“Wow.” That’s all I can say about my visit to B. United and OEC brewing this past weekend. Going from one industrial park brewery after another after another, most breweries start to look the same, even with the nicest transformation of their tasting room. B. United and OEC’s space is something truly different, and they’re going way, WAY above and beyond to bring some really unique beers and methods of brewing and fermentation to the Northeast.
They’re growing an incredible amount of fruits, spices and herbs on their property. Just about any space that isn’t taken up by a barrel room or production facility has some sort of greenhouse, grapes, honey bees or something else growing there. OEC even has a line of beer where only fruits, spices, and herbs grown on their property can be used, and those ingredients can only be used in their most natural form, meaning they must be freshly harvested, and used without washing off precious flavors, aromas and microbes. More info on that series can be found here.
Walking into the brewing space is striking. No cement floors with drains and hoses all over the place here. Everything is self contained, (almost) full automated, and drops through the floor for cleanup. When we first saw it, we asked where the real system was because this area was so clean it looked like something out of a brewery museum. Wort is cooled via two methods: a beautiful copper coolship where beers are rested anywhere from 45 mins to overnight depending on style, then further cooled and aerated on this ridiculous beaudelot cooler.
Next the wort is fermented in either stainless, or one of their more experimental fermenters like the open, square concrete one they currently use. Other fermenters like the terracotta and granite fermenters had just arrived and were not being utilized yet, but I’m sure they’ll add some interesting characteristics to the finished product.
Located behind OEC is another fermentation technique they’re experimenting with: their own version of a Urwaga Pit. Wine barrels from McLaughlin Vineyard are filled with wort, laid to rest in the pit covered with pine tree branches and other aromatics, then sealed up for the duration of the fermentation process. More info can be found here.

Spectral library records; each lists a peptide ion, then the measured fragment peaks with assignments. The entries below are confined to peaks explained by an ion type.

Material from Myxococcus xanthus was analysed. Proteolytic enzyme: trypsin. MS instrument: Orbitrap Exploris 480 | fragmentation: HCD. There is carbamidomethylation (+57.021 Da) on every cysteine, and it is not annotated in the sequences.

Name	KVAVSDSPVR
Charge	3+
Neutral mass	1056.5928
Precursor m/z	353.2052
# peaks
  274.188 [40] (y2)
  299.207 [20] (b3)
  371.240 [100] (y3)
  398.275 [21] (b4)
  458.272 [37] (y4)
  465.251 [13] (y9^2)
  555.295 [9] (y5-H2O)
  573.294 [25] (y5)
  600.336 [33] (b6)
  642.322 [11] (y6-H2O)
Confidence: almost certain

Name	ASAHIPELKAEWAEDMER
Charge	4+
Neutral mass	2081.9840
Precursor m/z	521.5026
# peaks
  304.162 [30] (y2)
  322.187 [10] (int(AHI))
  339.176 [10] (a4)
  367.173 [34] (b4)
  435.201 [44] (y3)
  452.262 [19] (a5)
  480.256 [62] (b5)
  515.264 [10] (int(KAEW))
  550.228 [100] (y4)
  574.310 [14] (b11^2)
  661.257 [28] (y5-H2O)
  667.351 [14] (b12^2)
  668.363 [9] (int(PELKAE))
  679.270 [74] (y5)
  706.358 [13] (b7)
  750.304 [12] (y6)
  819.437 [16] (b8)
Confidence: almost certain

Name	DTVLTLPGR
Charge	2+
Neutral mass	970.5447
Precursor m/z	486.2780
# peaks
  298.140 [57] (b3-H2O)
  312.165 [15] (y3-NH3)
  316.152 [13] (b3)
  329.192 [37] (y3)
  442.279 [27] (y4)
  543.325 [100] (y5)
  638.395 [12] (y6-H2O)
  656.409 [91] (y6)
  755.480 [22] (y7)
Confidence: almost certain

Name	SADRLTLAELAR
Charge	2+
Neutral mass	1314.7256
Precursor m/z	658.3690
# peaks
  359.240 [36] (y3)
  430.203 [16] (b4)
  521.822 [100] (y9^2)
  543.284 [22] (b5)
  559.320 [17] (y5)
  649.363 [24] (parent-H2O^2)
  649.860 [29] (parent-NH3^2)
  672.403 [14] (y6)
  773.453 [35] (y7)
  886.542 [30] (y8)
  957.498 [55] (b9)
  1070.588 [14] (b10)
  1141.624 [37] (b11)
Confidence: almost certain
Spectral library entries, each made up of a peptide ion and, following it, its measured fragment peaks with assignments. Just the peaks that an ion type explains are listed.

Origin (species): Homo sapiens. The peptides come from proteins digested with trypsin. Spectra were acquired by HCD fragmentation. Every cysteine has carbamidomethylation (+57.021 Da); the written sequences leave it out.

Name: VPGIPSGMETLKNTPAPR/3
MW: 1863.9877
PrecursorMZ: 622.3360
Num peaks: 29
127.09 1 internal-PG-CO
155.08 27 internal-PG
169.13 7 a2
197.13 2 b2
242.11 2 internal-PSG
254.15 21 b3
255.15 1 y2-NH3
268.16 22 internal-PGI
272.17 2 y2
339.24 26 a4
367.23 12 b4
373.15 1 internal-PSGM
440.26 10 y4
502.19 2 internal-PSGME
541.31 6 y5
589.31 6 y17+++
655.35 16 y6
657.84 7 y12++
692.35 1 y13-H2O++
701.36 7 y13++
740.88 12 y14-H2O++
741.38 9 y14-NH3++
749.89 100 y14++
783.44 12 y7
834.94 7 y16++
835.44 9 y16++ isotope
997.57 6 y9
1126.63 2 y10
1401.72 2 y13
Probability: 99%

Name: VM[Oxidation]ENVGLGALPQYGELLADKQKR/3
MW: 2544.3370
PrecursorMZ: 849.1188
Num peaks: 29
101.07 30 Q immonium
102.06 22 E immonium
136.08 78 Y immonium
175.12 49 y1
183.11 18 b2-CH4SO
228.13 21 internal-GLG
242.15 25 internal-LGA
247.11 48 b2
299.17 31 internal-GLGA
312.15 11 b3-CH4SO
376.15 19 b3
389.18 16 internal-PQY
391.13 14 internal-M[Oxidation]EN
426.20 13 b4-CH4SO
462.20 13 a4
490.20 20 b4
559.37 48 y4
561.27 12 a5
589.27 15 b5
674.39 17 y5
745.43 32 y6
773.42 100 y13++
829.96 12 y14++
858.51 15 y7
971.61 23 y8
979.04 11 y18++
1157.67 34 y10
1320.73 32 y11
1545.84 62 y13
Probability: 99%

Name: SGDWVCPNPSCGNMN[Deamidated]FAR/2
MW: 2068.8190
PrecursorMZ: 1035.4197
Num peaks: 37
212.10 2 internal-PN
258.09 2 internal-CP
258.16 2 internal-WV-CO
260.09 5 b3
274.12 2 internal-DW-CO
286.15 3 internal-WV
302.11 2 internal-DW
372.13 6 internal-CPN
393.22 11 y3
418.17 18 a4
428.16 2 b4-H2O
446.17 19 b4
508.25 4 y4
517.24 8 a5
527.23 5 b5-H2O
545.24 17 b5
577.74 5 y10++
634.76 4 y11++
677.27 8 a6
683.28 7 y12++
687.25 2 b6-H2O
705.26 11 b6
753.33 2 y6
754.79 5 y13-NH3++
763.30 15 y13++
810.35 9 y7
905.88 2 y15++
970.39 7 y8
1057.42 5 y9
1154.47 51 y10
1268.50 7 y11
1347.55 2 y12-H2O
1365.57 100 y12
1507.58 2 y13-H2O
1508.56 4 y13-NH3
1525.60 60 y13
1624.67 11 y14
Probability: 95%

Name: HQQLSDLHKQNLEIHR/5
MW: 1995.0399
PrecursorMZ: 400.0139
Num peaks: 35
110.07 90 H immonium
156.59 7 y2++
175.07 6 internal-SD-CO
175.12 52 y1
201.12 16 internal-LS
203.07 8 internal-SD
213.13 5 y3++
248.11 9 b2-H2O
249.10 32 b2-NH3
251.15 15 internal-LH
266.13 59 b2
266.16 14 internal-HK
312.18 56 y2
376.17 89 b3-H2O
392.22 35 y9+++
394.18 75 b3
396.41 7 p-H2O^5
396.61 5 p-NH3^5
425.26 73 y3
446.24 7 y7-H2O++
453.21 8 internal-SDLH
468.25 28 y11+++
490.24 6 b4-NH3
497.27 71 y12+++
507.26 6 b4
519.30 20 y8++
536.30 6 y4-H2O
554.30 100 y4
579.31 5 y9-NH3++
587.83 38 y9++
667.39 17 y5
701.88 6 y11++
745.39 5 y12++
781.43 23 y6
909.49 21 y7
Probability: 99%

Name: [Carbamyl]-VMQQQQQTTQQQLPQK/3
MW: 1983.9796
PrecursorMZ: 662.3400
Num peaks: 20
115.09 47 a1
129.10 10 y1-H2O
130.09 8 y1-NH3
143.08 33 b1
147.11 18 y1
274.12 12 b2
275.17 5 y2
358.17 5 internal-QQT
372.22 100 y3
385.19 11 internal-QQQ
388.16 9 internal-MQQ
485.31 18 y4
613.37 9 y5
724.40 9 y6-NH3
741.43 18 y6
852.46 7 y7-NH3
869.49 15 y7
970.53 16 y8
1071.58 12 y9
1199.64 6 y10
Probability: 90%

Several different barrel houses occupy the property, some located in their building built into the side of the hill for natural temperature control, some are outside and utilized explicitly for creating eisbock and other ice beers, and another had this absolutely badass late 70s Land Rover Defender that’s used a rolling jockey box.
The tasting room is as elaborate as the rest of the facility, and I imaging on days they are open it gets quite bustling. OEC drafts are available, as are their bottles to go, and guest bottles from B. United’s catalog. A deck with some picnic tables extends towards the back of the tasting room with a view of B. United’s beautiful grounds.
One of the more interesting things you hear about with B. United is their use of tank containers to transport beer and wort from breweries around the world to their facilities. This eliminates the need to fill and dispose of key kegs or return cooperage. Each of the compartments of the container hold about 35 hectoliters of beer, which is kept at 32-33F during transport. More volume to less exposed surface area means less oxidation of the beer as well.
This was an eyeopening experience. B United is importing some really great beers and doing some very cool things with them. OEC is doing some incredibly experimental stuff that other breweries just can’t take the risk to attempt, and they also have the luxury of B United’s portfolio to blend their beers together where the sum is truly great than its parts (Oudilis may be my best beer of 2015). A huge thank you goes out to Tony for taking time out of his day to show Derek and I around the grounds. If OEC is on tap in your area, it’s absolutely worth seeking out, and if you can, visiting the tasting room is a must.